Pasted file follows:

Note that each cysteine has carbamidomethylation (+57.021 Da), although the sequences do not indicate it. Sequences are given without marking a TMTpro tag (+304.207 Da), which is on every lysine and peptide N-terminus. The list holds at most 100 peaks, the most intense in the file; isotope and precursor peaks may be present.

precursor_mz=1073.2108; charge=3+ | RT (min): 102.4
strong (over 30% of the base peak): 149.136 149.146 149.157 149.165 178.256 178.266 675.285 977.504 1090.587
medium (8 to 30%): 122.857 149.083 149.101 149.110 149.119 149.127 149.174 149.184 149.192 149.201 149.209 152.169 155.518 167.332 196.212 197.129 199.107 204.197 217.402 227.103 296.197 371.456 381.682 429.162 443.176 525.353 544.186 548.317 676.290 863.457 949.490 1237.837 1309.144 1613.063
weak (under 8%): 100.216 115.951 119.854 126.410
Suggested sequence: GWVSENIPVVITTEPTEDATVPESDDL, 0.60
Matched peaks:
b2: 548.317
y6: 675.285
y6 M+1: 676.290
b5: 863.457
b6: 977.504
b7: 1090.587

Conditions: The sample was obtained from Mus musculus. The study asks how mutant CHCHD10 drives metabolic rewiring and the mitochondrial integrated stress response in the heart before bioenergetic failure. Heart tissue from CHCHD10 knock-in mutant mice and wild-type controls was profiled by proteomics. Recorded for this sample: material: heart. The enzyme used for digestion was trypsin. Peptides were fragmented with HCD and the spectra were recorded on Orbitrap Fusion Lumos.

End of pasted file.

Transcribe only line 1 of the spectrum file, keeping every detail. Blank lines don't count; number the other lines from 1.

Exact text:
Note that each cysteine has carbamidomethylation (+57.021 Da), although the sequences do not indicate it. Sequences are given without marking a TMTpro tag (+304.207 Da), which is on every lysine and peptide N-terminus. The list holds at most 100 peaks, the most intense in the file; isotope and precursor peaks may be present.